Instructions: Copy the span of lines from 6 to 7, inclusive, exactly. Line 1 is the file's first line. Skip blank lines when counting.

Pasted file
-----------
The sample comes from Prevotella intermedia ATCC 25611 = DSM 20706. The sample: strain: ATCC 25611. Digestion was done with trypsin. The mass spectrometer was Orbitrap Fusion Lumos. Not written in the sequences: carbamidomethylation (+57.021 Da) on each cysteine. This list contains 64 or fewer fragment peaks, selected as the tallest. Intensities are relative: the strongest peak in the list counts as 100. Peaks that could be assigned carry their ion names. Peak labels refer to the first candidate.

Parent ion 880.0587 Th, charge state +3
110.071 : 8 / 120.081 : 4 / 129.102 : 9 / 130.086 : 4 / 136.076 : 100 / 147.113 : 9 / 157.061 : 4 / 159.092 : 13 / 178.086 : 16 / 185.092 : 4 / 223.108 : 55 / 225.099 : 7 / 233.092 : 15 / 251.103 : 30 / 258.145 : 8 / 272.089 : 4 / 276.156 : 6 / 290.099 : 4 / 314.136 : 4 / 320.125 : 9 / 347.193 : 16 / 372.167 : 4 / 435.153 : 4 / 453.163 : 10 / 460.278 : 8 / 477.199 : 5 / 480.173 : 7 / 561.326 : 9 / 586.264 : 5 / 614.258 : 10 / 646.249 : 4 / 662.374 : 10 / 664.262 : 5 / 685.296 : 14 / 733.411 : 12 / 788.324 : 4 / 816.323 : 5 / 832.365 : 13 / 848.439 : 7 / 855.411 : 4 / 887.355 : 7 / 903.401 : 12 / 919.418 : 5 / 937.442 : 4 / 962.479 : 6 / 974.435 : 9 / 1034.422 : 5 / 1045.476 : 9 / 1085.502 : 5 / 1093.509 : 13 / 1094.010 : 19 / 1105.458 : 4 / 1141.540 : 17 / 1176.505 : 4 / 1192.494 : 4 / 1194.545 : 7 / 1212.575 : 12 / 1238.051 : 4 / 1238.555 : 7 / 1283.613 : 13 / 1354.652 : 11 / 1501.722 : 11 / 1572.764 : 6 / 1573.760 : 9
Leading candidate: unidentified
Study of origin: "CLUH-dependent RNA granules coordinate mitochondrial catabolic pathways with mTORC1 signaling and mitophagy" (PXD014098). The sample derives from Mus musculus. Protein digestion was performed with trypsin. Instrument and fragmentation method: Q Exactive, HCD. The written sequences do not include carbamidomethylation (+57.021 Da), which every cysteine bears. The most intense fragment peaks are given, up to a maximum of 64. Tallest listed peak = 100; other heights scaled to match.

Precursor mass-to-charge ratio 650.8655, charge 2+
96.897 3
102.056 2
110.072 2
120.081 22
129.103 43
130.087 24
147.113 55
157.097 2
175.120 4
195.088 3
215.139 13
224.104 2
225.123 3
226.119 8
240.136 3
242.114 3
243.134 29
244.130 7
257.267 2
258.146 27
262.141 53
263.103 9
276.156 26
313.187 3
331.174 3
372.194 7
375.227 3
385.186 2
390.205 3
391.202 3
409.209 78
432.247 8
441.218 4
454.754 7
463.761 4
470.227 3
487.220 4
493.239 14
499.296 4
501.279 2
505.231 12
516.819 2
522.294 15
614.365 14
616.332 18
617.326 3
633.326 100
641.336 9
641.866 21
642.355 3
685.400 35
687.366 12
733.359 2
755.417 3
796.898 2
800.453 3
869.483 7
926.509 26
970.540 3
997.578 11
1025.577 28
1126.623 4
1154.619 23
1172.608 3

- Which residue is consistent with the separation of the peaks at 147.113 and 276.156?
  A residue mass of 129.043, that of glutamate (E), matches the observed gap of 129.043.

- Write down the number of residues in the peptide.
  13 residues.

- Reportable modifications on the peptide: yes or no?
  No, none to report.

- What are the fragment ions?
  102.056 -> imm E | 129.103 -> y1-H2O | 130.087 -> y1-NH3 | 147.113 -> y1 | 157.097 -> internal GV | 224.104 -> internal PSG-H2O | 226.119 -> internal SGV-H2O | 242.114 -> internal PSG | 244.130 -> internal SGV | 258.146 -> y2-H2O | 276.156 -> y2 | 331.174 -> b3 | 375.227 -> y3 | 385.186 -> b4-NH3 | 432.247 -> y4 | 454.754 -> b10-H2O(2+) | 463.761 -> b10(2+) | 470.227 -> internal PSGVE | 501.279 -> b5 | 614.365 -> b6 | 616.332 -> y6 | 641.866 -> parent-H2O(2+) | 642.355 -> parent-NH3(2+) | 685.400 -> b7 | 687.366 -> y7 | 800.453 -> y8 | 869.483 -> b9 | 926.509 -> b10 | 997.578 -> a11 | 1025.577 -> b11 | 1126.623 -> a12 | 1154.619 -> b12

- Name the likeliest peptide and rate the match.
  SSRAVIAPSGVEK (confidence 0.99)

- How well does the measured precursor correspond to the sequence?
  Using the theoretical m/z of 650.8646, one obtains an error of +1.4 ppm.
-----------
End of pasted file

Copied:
Precursor mass-to-charge ratio 650.8655, charge 2+
96.897 3